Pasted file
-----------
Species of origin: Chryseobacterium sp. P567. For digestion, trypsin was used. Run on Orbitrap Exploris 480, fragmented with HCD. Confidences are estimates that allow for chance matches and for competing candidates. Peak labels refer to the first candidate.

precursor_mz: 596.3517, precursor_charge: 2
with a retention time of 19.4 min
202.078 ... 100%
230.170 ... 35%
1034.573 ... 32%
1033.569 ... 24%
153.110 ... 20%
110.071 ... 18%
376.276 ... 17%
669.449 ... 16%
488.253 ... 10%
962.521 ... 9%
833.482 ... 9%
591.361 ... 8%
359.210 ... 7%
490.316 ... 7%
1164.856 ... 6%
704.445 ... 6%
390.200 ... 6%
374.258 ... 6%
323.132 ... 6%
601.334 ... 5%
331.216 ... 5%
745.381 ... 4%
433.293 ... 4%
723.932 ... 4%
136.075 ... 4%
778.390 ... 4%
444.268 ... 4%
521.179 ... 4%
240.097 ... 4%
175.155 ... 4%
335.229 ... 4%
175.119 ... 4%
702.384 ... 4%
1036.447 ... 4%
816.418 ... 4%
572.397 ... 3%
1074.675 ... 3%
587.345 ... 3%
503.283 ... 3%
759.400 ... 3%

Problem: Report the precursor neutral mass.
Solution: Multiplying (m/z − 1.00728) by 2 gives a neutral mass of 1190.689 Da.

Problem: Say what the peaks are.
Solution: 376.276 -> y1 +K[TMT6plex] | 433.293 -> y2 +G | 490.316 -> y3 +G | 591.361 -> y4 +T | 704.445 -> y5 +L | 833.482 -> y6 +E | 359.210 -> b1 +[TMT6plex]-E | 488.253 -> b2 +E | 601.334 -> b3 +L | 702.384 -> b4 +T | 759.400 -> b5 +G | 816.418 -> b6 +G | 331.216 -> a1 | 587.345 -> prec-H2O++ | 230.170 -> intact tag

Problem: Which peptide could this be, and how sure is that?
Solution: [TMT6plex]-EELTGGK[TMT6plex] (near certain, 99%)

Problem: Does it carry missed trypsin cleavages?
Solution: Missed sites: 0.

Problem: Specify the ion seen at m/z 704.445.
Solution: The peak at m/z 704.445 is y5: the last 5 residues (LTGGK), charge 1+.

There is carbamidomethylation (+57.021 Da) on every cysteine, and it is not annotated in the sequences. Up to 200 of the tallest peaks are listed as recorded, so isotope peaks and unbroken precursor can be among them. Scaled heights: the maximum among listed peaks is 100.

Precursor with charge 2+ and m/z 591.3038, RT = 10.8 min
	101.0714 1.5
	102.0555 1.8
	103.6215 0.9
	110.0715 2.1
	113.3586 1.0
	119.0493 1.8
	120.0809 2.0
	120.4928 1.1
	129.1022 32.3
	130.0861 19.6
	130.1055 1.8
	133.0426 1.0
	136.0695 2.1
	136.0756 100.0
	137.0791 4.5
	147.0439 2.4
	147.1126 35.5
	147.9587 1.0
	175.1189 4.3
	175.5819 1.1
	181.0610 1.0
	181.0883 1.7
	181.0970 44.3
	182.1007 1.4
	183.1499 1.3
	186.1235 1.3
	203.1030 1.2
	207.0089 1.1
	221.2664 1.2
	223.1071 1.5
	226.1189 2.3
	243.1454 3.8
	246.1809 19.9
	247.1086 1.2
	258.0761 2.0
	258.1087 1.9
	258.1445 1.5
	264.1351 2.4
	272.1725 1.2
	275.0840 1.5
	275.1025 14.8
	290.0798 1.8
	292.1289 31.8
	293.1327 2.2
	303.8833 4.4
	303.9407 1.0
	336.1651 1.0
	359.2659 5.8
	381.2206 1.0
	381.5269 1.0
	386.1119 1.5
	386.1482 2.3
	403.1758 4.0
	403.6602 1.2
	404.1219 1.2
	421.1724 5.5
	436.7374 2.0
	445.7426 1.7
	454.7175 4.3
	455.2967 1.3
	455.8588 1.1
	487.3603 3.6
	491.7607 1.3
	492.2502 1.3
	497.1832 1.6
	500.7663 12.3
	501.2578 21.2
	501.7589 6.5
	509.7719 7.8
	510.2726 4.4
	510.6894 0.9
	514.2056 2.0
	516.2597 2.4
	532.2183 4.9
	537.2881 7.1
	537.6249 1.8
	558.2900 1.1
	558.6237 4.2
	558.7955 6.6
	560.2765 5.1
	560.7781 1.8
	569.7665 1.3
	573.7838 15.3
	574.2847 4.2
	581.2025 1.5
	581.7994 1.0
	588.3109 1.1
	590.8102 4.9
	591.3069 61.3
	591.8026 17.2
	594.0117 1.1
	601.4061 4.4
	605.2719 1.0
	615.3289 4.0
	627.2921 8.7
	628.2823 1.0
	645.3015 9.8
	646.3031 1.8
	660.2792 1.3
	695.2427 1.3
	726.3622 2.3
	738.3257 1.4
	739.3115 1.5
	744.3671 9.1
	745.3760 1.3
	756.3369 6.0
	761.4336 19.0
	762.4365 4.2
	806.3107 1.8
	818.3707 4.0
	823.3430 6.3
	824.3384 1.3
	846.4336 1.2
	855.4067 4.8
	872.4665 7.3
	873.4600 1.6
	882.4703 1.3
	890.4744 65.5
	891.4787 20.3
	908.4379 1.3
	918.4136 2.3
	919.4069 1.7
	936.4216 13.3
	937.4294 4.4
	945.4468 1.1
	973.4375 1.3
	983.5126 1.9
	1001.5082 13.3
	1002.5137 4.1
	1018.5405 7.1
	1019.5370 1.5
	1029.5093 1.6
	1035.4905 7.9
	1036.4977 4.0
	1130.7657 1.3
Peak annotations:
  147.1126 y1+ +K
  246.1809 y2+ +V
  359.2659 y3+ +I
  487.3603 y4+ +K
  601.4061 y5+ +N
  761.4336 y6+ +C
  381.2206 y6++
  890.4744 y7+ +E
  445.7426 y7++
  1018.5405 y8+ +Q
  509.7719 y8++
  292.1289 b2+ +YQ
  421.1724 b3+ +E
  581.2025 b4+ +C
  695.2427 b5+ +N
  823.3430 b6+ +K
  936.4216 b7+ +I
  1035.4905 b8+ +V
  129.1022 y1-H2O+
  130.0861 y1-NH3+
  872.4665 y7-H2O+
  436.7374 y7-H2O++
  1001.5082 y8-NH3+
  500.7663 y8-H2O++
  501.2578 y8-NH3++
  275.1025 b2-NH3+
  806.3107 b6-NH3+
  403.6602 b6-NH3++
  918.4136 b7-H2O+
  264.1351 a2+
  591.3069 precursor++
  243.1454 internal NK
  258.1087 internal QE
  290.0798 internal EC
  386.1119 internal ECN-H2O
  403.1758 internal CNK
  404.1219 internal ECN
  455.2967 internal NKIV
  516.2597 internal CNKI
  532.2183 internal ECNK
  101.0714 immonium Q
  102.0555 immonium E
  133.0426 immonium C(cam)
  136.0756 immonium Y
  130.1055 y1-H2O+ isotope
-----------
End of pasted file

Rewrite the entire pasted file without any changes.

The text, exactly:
Species of origin: Chryseobacterium sp. P567. For digestion, trypsin was used. Run on Orbitrap Exploris 480, fragmented with HCD. Confidences are estimates that allow for chance matches and for competing candidates. Peak labels refer to the first candidate.

precursor_mz: 596.3517, precursor_charge: 2
with a retention time of 19.4 min
202.078 ... 100%
230.170 ... 35%
1034.573 ... 32%
1033.569 ... 24%
153.110 ... 20%
110.071 ... 18%
376.276 ... 17%
669.449 ... 16%
488.253 ... 10%
962.521 ... 9%
833.482 ... 9%
591.361 ... 8%
359.210 ... 7%
490.316 ... 7%
1164.856 ... 6%
704.445 ... 6%
390.200 ... 6%
374.258 ... 6%
323.132 ... 6%
601.334 ... 5%
331.216 ... 5%
745.381 ... 4%
433.293 ... 4%
723.932 ... 4%
136.075 ... 4%
778.390 ... 4%
444.268 ... 4%
521.179 ... 4%
240.097 ... 4%
175.155 ... 4%
335.229 ... 4%
175.119 ... 4%
702.384 ... 4%
1036.447 ... 4%
816.418 ... 4%
572.397 ... 3%
1074.675 ... 3%
587.345 ... 3%
503.283 ... 3%
759.400 ... 3%

Problem: Report the precursor neutral mass.
Solution: Multiplying (m/z − 1.00728) by 2 gives a neutral mass of 1190.689 Da.

Problem: Say what the peaks are.
Solution: 376.276 -> y1 +K[TMT6plex] | 433.293 -> y2 +G | 490.316 -> y3 +G | 591.361 -> y4 +T | 704.445 -> y5 +L | 833.482 -> y6 +E | 359.210 -> b1 +[TMT6plex]-E | 488.253 -> b2 +E | 601.334 -> b3 +L | 702.384 -> b4 +T | 759.400 -> b5 +G | 816.418 -> b6 +G | 331.216 -> a1 | 587.345 -> prec-H2O++ | 230.170 -> intact tag

Problem: Which peptide could this be, and how sure is that?
Solution: [TMT6plex]-EELTGGK[TMT6plex] (near certain, 99%)

Problem: Does it carry missed trypsin cleavages?
Solution: Missed sites: 0.

Problem: Specify the ion seen at m/z 704.445.
Solution: The peak at m/z 704.445 is y5: the last 5 residues (LTGGK), charge 1+.

There is carbamidomethylation (+57.021 Da) on every cysteine, and it is not annotated in the sequences. Up to 200 of the tallest peaks are listed as recorded, so isotope peaks and unbroken precursor can be among them. Scaled heights: the maximum among listed peaks is 100.

Precursor with charge 2+ and m/z 591.3038, RT = 10.8 min
	101.0714 1.5
	102.0555 1.8
	103.6215 0.9
	110.0715 2.1
	113.3586 1.0
	119.0493 1.8
	120.0809 2.0
	120.4928 1.1
	129.1022 32.3
	130.0861 19.6
	130.1055 1.8
	133.0426 1.0
	136.0695 2.1
	136.0756 100.0
	137.0791 4.5
	147.0439 2.4
	147.1126 35.5
	147.9587 1.0
	175.1189 4.3
	175.5819 1.1
	181.0610 1.0
	181.0883 1.7
	181.0970 44.3
	182.1007 1.4
	183.1499 1.3
	186.1235 1.3
	203.1030 1.2
	207.0089 1.1
	221.2664 1.2
	223.1071 1.5
	226.1189 2.3
	243.1454 3.8
	246.1809 19.9
	247.1086 1.2
	258.0761 2.0
	258.1087 1.9
	258.1445 1.5
	264.1351 2.4
	272.1725 1.2
	275.0840 1.5
	275.1025 14.8
	290.0798 1.8
	292.1289 31.8
	293.1327 2.2
	303.8833 4.4
	303.9407 1.0
	336.1651 1.0
	359.2659 5.8
	381.2206 1.0
	381.5269 1.0
	386.1119 1.5
	386.1482 2.3
	403.1758 4.0
	403.6602 1.2
	404.1219 1.2
	421.1724 5.5
	436.7374 2.0
	445.7426 1.7
	454.7175 4.3
	455.2967 1.3
	455.8588 1.1
	487.3603 3.6
	491.7607 1.3
	492.2502 1.3
	497.1832 1.6
	500.7663 12.3
	501.2578 21.2
	501.7589 6.5
	509.7719 7.8
	510.2726 4.4
	510.6894 0.9
	514.2056 2.0
	516.2597 2.4
	532.2183 4.9
	537.2881 7.1
	537.6249 1.8
	558.2900 1.1
	558.6237 4.2
	558.7955 6.6
	560.2765 5.1
	560.7781 1.8
	569.7665 1.3
	573.7838 15.3
	574.2847 4.2
	581.2025 1.5
	581.7994 1.0
	588.3109 1.1
	590.8102 4.9
	591.3069 61.3
	591.8026 17.2
	594.0117 1.1
	601.4061 4.4
	605.2719 1.0
	615.3289 4.0
	627.2921 8.7
	628.2823 1.0
	645.3015 9.8
	646.3031 1.8
	660.2792 1.3
	695.2427 1.3
	726.3622 2.3
	738.3257 1.4
	739.3115 1.5
	744.3671 9.1
	745.3760 1.3
	756.3369 6.0
	761.4336 19.0
	762.4365 4.2
	806.3107 1.8
	818.3707 4.0
	823.3430 6.3
	824.3384 1.3
	846.4336 1.2
	855.4067 4.8
	872.4665 7.3
	873.4600 1.6
	882.4703 1.3
	890.4744 65.5
	891.4787 20.3
	908.4379 1.3
	918.4136 2.3
	919.4069 1.7
	936.4216 13.3
	937.4294 4.4
	945.4468 1.1
	973.4375 1.3
	983.5126 1.9
	1001.5082 13.3
	1002.5137 4.1
	1018.5405 7.1
	1019.5370 1.5
	1029.5093 1.6
	1035.4905 7.9
	1036.4977 4.0
	1130.7657 1.3
Peak annotations:
  147.1126 y1+ +K
  246.1809 y2+ +V
  359.2659 y3+ +I
  487.3603 y4+ +K
  601.4061 y5+ +N
  761.4336 y6+ +C
  381.2206 y6++
  890.4744 y7+ +E
  445.7426 y7++
  1018.5405 y8+ +Q
  509.7719 y8++
  292.1289 b2+ +YQ
  421.1724 b3+ +E
  581.2025 b4+ +C
  695.2427 b5+ +N
  823.3430 b6+ +K
  936.4216 b7+ +I
  1035.4905 b8+ +V
  129.1022 y1-H2O+
  130.0861 y1-NH3+
  872.4665 y7-H2O+
  436.7374 y7-H2O++
  1001.5082 y8-NH3+
  500.7663 y8-H2O++
  501.2578 y8-NH3++
  275.1025 b2-NH3+
  806.3107 b6-NH3+
  403.6602 b6-NH3++
  918.4136 b7-H2O+
  264.1351 a2+
  591.3069 precursor++
  243.1454 internal NK
  258.1087 internal QE
  290.0798 internal EC
  386.1119 internal ECN-H2O
  403.1758 internal CNK
  404.1219 internal ECN
  455.2967 internal NKIV
  516.2597 internal CNKI
  532.2183 internal ECNK
  101.0714 immonium Q
  102.0555 immonium E
  133.0426 immonium C(cam)
  136.0756 immonium Y
  130.1055 y1-H2O+ isotope